Let’s say that you used the 3.375-inch calibrator. Now, let’s say that the small needle is pointing at the number 4 and the big needle is pointing at 12. These indications mean the needle deflected a total of .412 inches (412/1000-inch). To determine the installed pinion depth, you will need to subtract the indicator reading (.412) from the calibrator size (3.375). The equation looks like this:
3.375-.412=2.963. Your current installed pinion depth is 2.963 inches.

The Easy Way Part 3: Adjust Shim Thickness As Required

Ok. Now, let’s say the specification is 2.970. That means that the pinion is too close to the centerline of the axle by 7/1000 inch, so you need to adjust the shim size. Let’s say the original shim is a .015 (15/1000) shim. You need to remove the depth gauge and the pinion again, remove the old shim, and install a shim that measures 8/1000 inch thick. Once that’s done, reassemble everything and verify that you’ve got the pinion depth correct.

Setting Pinion Depth the Hard Way: Step 1: Prepare the Old Pinion Bearing

Setting pinion depth the hard way is a matter of trial and error. Put the new parts away where they won’t be contaminated. Install the sanding barrel or grinder tip in your drill and slowly move it in and out of the old pinion bearing while moving it around the inner circumference of the bearing. When you’ve made a few revolutions, thoroughly clean it and see if it fits, with some effort, on the new pinion bearing and that you can remove it. If not, put the new pinion away and machine the new bearing a little more until you can install and remove the bearing with some effort.

Step 2: Install the New Pinion in the Housing

Put the original shim on the new pinion and slide the old bearing into place. Make sure the outer pinion bearing and seal are installed and install the pinion into the housing. Put a light coat of oil on the end of the pinion yoke that slides through the seal. Tap the yoke onto the pinion and run the old pinion nut down. Torque it to the proper spec found with the kit.

Step 3: Install the Ring Gear and Carrier

Make sure the carrier bearing saddles and caps are clean. Install the carrier into the housing with any shims and backlash adjusters that are required. Properly orient and install the bearing caps and torque them down to spec.

Step 4: Adjust Backlash

Mount your dial indicator’s magnetic base on one of the bearing caps and place the tip of the indicator against the convex surface of one of the ring gear teeth. Reset the gauge’s dial to zero. Grasp the ring gear and rock it back and forth without turning the pinion yoke. You just want to see how far the ring gear will travel before it contacts the pinion gear.

Step 4: Measure Backlash

Adjust the two adjuster nuts until the proper backlash spec has been achieved. Let’s imagine a backlash spec of .019-.025:
• If the indicator only swings .015, you need to move the ring gear away from the pinion.
• If the gauge reads .030, you need to move the ring gear closer to the pinion.

Step 5: Check the Pattern

Coat both sides of five to ten of the ring gear’s teeth with the paste that came with your kit. Now, turn the pinion yoke through enough revolutions to rotate the ring gear one full turn, applying some drag to the ring gear/carrier by hand. Keep pressure on the carrier and rotate the yoke the other direction to rotate the ring gear through one full revolution. Rotate the yoke until the area of the ring gear with the paste is exposed.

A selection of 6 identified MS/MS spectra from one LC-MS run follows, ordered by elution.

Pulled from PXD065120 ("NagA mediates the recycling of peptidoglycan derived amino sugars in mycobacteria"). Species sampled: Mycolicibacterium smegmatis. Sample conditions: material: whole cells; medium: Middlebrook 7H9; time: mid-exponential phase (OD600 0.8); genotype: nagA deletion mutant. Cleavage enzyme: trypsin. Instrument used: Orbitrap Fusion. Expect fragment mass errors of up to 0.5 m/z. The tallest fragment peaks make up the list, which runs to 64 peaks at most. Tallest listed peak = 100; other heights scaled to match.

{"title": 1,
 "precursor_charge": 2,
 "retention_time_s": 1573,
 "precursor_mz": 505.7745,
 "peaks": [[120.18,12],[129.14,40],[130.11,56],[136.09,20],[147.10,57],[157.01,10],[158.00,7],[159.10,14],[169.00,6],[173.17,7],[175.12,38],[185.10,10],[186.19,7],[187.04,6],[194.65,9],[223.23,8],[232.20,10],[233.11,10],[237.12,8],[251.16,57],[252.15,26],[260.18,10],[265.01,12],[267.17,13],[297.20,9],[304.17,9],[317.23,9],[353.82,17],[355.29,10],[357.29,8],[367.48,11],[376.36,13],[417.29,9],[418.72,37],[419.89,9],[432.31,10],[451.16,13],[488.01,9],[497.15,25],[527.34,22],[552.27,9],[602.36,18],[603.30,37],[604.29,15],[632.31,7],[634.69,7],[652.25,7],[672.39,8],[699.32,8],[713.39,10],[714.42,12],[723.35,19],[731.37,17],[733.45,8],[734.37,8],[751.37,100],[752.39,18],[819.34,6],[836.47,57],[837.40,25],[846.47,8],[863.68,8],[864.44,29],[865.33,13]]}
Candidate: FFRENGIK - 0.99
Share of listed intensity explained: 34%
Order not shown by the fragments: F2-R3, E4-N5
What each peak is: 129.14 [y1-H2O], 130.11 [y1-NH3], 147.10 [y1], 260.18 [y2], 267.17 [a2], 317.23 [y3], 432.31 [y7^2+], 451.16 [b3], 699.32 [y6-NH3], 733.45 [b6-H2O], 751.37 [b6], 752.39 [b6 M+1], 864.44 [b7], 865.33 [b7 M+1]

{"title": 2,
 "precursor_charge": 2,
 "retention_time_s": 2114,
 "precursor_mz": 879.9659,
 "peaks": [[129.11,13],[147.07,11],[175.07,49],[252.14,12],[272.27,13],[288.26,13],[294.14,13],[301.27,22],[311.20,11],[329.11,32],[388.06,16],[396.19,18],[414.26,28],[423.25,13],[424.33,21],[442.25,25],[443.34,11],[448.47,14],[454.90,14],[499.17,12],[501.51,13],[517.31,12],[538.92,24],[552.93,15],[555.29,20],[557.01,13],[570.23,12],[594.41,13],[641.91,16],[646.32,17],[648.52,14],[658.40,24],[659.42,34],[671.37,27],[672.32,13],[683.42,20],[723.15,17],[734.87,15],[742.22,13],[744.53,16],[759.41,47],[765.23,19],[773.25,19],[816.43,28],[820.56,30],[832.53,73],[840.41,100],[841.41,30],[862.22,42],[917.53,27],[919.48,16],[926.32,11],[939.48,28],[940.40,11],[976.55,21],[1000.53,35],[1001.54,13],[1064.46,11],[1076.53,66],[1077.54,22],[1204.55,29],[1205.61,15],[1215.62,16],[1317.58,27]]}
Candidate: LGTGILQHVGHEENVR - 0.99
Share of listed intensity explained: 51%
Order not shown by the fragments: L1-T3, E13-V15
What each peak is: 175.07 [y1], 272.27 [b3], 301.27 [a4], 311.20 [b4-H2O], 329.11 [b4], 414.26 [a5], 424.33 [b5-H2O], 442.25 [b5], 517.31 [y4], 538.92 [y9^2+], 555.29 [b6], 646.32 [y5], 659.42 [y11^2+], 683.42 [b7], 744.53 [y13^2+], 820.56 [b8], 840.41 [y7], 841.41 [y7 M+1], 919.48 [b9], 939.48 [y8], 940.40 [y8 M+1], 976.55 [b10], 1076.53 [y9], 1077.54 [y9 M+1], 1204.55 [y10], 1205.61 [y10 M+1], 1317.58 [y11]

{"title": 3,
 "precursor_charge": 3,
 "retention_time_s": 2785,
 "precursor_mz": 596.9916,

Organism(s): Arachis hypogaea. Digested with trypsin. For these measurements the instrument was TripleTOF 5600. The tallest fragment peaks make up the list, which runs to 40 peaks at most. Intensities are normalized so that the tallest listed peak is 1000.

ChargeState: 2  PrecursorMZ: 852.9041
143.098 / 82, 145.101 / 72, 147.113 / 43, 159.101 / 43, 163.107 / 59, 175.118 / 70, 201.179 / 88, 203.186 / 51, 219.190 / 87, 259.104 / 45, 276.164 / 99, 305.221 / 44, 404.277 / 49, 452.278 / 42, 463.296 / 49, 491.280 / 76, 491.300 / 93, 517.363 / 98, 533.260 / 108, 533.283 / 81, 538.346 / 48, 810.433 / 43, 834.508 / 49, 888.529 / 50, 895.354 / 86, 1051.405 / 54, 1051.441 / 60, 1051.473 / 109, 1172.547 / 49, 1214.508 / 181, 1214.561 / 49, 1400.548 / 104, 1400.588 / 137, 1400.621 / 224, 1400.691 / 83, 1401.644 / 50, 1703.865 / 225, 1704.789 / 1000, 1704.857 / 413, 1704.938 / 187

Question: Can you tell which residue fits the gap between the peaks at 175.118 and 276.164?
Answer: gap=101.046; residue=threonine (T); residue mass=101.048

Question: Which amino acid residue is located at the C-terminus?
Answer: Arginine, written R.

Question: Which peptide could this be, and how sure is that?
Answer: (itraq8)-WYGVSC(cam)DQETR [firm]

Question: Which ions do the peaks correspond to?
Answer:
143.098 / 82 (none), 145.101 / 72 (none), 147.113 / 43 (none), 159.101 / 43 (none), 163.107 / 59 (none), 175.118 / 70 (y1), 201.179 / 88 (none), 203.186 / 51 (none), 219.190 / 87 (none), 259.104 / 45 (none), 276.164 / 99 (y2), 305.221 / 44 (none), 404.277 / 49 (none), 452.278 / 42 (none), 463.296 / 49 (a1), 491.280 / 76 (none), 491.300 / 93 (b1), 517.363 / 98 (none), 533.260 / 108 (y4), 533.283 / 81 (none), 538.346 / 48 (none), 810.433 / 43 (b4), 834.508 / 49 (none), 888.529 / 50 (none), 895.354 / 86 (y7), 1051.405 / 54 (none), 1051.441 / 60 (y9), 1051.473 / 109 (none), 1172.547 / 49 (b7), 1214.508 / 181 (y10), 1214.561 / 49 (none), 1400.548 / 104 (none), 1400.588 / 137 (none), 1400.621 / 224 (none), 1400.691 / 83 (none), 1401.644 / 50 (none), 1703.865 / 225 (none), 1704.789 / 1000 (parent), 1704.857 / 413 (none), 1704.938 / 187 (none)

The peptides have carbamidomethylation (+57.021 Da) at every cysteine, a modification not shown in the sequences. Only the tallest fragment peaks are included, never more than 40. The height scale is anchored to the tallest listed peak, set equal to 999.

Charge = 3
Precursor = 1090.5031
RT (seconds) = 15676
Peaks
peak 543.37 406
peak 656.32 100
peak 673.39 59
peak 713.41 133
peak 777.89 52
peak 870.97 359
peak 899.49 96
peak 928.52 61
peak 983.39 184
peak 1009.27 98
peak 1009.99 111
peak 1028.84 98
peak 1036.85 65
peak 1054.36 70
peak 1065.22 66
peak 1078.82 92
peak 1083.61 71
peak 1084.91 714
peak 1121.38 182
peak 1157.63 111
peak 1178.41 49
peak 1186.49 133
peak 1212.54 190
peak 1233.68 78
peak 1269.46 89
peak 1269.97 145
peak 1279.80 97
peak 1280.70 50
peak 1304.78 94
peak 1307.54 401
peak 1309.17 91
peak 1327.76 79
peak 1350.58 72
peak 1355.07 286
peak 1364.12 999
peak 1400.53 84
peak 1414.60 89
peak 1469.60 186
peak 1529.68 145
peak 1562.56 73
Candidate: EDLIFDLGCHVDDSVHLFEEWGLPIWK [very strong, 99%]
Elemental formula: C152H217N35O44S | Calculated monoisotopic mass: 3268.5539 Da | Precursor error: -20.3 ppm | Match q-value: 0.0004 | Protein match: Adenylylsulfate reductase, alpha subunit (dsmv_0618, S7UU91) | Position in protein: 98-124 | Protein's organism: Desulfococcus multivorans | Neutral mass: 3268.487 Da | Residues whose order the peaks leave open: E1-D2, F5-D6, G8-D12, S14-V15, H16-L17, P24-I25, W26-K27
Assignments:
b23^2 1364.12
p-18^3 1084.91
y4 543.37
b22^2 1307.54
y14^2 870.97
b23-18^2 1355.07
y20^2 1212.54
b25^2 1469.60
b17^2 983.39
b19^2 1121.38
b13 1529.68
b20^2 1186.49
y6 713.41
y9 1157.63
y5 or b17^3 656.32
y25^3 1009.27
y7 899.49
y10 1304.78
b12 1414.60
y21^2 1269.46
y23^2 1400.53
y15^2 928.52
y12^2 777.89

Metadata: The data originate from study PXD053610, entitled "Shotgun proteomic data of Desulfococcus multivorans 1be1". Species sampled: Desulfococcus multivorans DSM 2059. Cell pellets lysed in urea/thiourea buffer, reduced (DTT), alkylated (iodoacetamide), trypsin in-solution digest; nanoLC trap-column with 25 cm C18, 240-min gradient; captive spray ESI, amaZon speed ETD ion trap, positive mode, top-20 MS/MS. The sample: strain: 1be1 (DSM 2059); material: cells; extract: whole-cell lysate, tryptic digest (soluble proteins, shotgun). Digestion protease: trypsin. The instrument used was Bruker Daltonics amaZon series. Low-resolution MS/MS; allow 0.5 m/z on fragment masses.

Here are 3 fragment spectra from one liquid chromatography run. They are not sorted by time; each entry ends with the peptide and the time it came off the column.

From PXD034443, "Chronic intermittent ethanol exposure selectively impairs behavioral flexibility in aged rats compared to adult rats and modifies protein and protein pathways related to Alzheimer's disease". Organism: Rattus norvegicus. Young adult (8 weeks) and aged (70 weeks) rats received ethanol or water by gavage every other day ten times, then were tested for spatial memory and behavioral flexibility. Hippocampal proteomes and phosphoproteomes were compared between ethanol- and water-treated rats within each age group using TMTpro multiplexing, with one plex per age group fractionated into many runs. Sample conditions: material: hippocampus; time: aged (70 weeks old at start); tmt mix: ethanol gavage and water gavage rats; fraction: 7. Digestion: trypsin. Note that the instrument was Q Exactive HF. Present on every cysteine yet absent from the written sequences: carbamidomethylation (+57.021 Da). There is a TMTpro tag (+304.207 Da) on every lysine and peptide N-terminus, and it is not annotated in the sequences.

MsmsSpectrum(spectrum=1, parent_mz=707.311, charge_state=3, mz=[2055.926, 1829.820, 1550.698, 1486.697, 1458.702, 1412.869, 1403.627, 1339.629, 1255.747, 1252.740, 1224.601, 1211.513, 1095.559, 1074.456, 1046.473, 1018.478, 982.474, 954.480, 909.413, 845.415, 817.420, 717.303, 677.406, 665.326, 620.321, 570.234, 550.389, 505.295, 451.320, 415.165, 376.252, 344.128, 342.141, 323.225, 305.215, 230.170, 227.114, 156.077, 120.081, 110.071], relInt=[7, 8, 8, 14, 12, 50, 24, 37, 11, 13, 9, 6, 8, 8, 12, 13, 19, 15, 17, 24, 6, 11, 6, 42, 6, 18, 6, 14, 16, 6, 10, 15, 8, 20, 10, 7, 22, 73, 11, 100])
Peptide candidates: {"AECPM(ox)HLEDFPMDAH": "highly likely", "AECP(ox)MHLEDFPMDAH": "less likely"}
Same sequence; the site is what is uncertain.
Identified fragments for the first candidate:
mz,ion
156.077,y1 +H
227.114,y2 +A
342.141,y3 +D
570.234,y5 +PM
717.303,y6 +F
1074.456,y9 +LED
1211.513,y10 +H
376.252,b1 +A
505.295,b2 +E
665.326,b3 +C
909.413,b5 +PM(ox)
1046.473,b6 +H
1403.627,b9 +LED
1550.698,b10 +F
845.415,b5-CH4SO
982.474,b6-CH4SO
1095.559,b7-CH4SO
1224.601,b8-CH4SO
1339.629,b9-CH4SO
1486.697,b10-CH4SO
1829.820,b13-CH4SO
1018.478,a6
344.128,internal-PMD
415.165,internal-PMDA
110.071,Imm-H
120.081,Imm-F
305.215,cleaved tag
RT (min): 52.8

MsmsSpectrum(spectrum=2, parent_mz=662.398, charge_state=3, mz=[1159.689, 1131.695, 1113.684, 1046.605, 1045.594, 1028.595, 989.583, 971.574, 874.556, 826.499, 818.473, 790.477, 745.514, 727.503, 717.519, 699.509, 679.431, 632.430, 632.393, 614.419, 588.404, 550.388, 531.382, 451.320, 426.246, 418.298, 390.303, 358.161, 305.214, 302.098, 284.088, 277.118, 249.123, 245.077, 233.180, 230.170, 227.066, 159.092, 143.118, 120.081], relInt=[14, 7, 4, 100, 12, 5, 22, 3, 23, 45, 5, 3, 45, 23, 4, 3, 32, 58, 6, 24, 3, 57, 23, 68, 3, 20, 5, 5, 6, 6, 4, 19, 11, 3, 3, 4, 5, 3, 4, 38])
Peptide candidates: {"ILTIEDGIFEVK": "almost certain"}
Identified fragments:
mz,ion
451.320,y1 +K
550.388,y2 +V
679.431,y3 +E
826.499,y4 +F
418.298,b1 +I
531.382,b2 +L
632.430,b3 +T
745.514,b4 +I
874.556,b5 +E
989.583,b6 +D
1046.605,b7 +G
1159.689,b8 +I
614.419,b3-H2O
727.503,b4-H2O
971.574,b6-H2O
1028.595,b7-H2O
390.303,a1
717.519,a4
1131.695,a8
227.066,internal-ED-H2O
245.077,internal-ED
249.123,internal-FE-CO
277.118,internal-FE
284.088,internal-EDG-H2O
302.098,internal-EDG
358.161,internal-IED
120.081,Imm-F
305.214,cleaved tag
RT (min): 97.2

Step 5: Adjust Incorrect Patterns

You’re looking for where in the ring gear teeth the paste was wiped off. It should be centered on both sides of all the teeth. If the contact pattern is more towards the carrier, you need to take everything apart and install a smaller shim (Image on left above). On the other hand, if the contact pattern is on the outer edge of the teeth, you need to install a larger shim (Image on right above). When swapping out shims, you should never change shim size by more than 3/1000 (.003) at a time.

Step 6: Disassemble and Install the New Inner Pinion Bearing

Pull the carrier out and set it aside. Next, remove the pinion nut and yoke. Now, remove the old bearing from the pinion. Press the new bearing into place, making sure the shim you had in the previous step is still in place.

Step 7: Reassemble the Differential

Slide the crush sleeve (if required) into place against the new pinion bearing and slide the pinion into the housing. Lube the end of the yoke again and tap it into place. Thread the new pinion nut onto the end of the pinion shaft and pre-torque it to about 25 lb-ft less than the specification. Reinstall the carrier and set the backlash following the steps outlined above.

Step 8: Set the Pinion Preload

Place the torque wrench, calibrated in inch-pounds, on the pinion nut and rotate the yoke through two full revolutions, paying close attention to the reading on the torque wrench. Using the large torque wrench, torque the pinion nut down five more lb-ft and rotate the yoke with the inch-pound wrench again, checking the reading.

Step 8: Don't Over-Torque!

Keep this up until you have reached the pinion preload torque specified in the instructions with your kit. Never over-torque the pinion nut and then back it off as this will allow the pinion to flop forward and backwards in the housing as you drive! If you have too much preload on the pinion, you MUST tear everything down and install a new crush sleeve.

Finishing Up

Now, head back over to the new gear set install article that you were reading to find out how to finish up the job of installing new gears in your differential.

The above chart is for most Mopar rear ends and will give you a ballpark shim size to start with when setting pinion depth.

Tips: Bearing Cups

Tips: Carrier Shims

Tips: Watch Your Fingers!

Tips: 9-Inch Rear Close-Up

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About Mike Aguilar 202 Articles
Mike's love of cars began in the early 1970's when his father started taking him to his Chevron service station. He's done pretty much everything in the automotive aftermarket from gas station island attendant, parts counter, mechanic, and new and used sales. Mike also has experience in the amateur ranks of many of racing's sanctioning bodies.